As the pandemic lingers, it’s hard not to miss the excitement, the fun, and the sense of community offered by Weho’s legendary nightlife – but while its shutdown may have many of us suffering from wistful nostalgia, for those who depend on it for their livelihoods, it’s an ongoing existential crisis.
This is particularly true for the city’s many drag performers, whose work is best served up in person, preferably in a room full of cocktail-infused fans eager to show their appreciation with their cheers, laughs, and applause – and with their wallets.
That’s one of the big reasons why the Ariadne Getty Foundation is thrilled to be presenting the second season of the smash hit Instagram Live drag show, “Quarantine Queen,” which debuts on Wednesday night at 7pm.
“‘Quarantine Queen: Season 2’ is providing more than just entertainment, it’s providing a crucial source of income for drag queens and other LGBTQ performers who are currently out of work because of the Covid-19 pandemic,” says Getty, who serves as President and CEO of her Foundation. “The Ariadne Getty Foundation (AGF) is committed to supporting the LGBTQ community, and by sponsoring “Quarantine Queen: Season 2” we hope to inspire others to do the same.”
The show, which began with a first season in March, is the brainchild of West Hollywood drag icon Rhea Litré, and not only brings together drag queens performing in their unique and daring ensembles with all their glitz, glamour and long lashes, but also provides each of them with a critical platform for donation-based income during the Covid-19. Guests during the debut season included Adam Lambert, Gigi Gorgeous, and Todrick Hall.
Talking to the Blade, the show’s creator shared the story about “Quarantine Queen” originally came to be.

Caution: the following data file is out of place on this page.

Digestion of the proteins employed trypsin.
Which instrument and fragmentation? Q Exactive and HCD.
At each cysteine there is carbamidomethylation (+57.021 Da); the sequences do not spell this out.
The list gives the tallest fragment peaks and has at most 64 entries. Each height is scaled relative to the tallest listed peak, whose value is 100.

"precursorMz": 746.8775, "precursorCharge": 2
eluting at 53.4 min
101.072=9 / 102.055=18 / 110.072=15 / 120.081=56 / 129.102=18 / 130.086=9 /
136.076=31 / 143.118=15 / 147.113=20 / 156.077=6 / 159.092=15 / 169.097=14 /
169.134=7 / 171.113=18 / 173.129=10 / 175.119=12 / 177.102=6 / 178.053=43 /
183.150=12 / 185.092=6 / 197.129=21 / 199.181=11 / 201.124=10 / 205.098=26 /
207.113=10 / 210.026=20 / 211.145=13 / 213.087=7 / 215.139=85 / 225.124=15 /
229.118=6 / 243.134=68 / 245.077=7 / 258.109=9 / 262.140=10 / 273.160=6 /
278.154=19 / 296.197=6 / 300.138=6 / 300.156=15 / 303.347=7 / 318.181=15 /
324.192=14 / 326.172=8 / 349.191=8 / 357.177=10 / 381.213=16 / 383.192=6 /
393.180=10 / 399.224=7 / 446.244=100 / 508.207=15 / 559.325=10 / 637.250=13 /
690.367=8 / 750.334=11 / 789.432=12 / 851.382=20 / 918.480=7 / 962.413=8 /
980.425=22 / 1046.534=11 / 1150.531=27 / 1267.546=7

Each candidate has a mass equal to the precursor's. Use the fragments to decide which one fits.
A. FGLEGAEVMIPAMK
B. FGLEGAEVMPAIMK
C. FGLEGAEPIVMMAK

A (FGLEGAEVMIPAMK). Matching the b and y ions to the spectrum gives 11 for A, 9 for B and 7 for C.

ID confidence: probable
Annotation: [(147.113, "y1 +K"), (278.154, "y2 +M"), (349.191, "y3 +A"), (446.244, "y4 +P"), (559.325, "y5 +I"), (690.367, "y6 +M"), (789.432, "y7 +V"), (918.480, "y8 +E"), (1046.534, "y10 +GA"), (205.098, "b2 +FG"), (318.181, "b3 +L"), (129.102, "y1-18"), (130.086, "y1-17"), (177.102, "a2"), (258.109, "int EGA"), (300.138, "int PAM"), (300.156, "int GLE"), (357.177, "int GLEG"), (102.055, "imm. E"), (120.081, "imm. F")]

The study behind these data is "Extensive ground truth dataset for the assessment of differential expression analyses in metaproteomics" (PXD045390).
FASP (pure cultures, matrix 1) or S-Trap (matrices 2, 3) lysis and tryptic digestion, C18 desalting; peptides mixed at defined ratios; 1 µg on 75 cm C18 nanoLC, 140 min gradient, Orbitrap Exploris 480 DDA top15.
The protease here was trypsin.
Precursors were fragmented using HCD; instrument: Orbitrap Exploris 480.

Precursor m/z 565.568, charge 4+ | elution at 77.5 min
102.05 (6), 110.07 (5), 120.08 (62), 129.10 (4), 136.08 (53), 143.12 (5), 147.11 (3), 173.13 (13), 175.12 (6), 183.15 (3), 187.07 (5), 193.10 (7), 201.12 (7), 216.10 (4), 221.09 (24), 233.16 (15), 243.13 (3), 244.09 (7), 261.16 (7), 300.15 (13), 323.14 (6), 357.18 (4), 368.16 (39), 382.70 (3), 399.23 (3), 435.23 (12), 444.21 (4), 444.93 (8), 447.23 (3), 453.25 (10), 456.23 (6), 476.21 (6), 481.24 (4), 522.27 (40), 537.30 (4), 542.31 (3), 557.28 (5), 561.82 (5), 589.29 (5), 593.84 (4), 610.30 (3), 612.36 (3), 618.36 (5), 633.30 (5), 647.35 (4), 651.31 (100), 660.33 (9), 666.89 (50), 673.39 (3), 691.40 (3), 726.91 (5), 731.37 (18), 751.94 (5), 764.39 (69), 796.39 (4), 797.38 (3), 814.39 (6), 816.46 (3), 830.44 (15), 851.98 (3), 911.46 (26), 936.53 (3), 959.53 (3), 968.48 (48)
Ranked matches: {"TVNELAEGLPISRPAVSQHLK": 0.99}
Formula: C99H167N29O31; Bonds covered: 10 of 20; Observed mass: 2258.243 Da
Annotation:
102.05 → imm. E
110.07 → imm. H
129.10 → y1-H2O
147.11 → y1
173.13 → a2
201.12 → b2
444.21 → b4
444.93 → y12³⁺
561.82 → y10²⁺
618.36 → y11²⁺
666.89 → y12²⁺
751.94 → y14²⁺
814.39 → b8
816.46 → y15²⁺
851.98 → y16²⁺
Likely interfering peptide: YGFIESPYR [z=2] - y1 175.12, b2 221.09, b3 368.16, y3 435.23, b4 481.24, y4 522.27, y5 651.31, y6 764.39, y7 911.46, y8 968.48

“I worked in nightlife,” Litré says. “My job was to bring as many people as I could to one venue. When we were told they were going to be closing the bars, I was like, ‘Wow. How am I going to keep spreading art, how am I going to give drag queens a platform, how am I going to continue doing the things that I think make me authentically me? How am I not going to do drag?”
Determined not to simply sit at home and do nothing, Litré decided to get into action, and came up with the idea to do a live drag show online and give fans the ability to make donations.
“The Venmo thing was actually a joke, I was like, ‘I’ll put it up and see if I can get a tip.’ But then, I was talking to my sister, 6, on the phone, and she was like, ‘Bitch, that’s a thing!”
It turns out Litre’s fellow queen wanted in on the fun, and the two joined forces.
“On March 16, 8pm Pacific Time, we gave birth to the first digital drag show of its kind,” Litré tells us, proudly. “There has been drag online for a long time, but as far as a conceptualized, produced show, that had never been done before.”
The response was huge.
“People’s reaction when they saw this for the first time – it was like the VMAs. They were like, ‘Oh my god, what is going on!’ I had all the ‘Who’s Whos’ in West Hollywood, in the room, about an hour before we went live. I texted all my friends, I said, ‘Bitch, do not miss this, get here at 8pm, you better show up – and they did!
“We ended up doing three shows a week – Monday, Wednesday, and Friday, at 8pm – every week, until July.”